Sweet Marie (1)
X:1 T:Sweet Marie  M:4/4 L:1/8 R:Air, Schottische B:Ford - Traditional Music in America (1940, p. 379) Z:AK/Fiddler's Companion K:D FG AA Bd A2 |D>E F4 z2|FG AA Bd F2|E>D E4 z2| F>E DC DE F2|ED Gd B>d A2|FG AA Bd F2 |E>E D4 D2|| P:"Chorus" dc B2 G>G G2|dB A2 F>F F2|FG AA Bd F2|E>D E4 z2| F>E DC DE F2|ED Gd B>d A2|FG AA Bd F2 |E>E D4-D2||
SWEET MARIE . AKA and see "Old-Fashioned Schottische." American; Air, March, Schottische (whole time). D Major. Standard tuning (fiddle). AB. "Sweet Marie" was a popular song written and composed by Cy Warman (words) and Raymon Moore (music) in 1893. Warman, a journalist and versifier, wrote the lyric in honor of his wife and approached Moore, a popular variety stage singer, asking him to perform it. Moore came up with the tune and sang it as part of the musical comedy Africa (1893) which opened in the Euclid Opera House in Cleveland. Ironically, the song received only a lukewarm reception after Moore sang it, but when the singer left the show when it moved to Pittsburgh, his replacement, Charles Hopper, made it a widespread hit. As with many songs that attain a measure of popularity, many parodies of it have been written (not the least because the rhythmic meter scans same as a limerick). The original words begin:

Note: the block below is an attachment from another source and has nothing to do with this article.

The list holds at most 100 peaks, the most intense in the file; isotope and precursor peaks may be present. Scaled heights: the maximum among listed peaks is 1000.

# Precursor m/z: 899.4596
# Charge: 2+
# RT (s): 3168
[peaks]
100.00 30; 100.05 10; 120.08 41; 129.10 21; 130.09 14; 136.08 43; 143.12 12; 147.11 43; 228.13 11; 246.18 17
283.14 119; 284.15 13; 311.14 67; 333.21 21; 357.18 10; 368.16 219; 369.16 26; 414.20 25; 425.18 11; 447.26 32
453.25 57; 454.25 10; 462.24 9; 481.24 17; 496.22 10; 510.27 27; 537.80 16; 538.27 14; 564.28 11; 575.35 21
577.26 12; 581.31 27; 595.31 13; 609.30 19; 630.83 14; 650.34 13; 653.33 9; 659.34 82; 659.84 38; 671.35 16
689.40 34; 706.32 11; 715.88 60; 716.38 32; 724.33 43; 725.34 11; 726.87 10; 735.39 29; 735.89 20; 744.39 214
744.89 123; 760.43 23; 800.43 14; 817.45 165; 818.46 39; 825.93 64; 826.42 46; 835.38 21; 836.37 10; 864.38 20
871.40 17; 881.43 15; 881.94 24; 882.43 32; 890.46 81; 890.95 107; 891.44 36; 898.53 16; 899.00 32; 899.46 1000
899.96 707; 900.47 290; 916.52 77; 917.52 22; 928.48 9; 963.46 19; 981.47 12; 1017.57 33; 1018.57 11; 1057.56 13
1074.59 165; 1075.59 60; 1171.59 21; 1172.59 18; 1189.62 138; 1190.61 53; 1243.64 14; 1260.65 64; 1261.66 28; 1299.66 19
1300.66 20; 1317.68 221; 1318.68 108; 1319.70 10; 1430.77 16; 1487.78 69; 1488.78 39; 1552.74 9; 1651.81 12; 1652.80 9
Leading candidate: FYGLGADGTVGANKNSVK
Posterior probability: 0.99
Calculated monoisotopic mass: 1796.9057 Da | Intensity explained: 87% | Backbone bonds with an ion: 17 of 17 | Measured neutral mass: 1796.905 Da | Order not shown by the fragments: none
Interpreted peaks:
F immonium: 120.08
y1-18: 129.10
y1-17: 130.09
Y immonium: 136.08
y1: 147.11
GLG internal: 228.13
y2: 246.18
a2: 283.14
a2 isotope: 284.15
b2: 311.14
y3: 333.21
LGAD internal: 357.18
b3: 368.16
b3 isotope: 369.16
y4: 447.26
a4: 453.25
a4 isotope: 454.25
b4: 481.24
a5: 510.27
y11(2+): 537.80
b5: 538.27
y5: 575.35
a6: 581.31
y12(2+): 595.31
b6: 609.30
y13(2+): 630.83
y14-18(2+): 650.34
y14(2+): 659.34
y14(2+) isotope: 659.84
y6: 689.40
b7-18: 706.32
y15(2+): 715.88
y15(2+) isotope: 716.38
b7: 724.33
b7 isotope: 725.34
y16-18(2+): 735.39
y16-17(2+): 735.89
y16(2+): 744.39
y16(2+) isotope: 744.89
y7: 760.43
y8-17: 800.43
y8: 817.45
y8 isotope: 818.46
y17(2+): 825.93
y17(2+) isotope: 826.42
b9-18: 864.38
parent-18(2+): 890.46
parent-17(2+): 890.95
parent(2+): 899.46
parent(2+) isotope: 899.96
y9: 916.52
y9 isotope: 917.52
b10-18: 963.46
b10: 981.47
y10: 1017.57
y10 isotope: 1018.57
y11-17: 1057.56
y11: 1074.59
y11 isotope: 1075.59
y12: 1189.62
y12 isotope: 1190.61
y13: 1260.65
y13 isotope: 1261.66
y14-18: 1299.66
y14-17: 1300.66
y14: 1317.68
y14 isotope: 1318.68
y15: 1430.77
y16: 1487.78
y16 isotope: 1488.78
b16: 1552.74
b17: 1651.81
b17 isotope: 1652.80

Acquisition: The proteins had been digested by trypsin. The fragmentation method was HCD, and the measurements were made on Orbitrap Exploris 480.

I've a secret in my heart, sweet Marie,
A tale I would impart, love, to thee;
Every daisy in the dell
Knows my secret, knows it well,
Yet to thee I dare not tell, sweet Marie.
When I hold your hand in mine, sweet Marie,
Then a feeling most divine comes to me;
All the world is full of spring
Full of warblers on the wing,
And I listen while they sing, sweet Marie.
While widespread, popular and parodied, its entry into folk tradition was sporadic. Tommy Jarrell (Mt. Airy, N.C.) has been credited with these verses to the song:
Sweet Marie, come to me, come to me, Sweet Marie,
Because your face is fair I love to see;
Come to your Daddy's [old man's] still, get your whiskey bottle filled,
It will only hold a gill, Sweet Marie.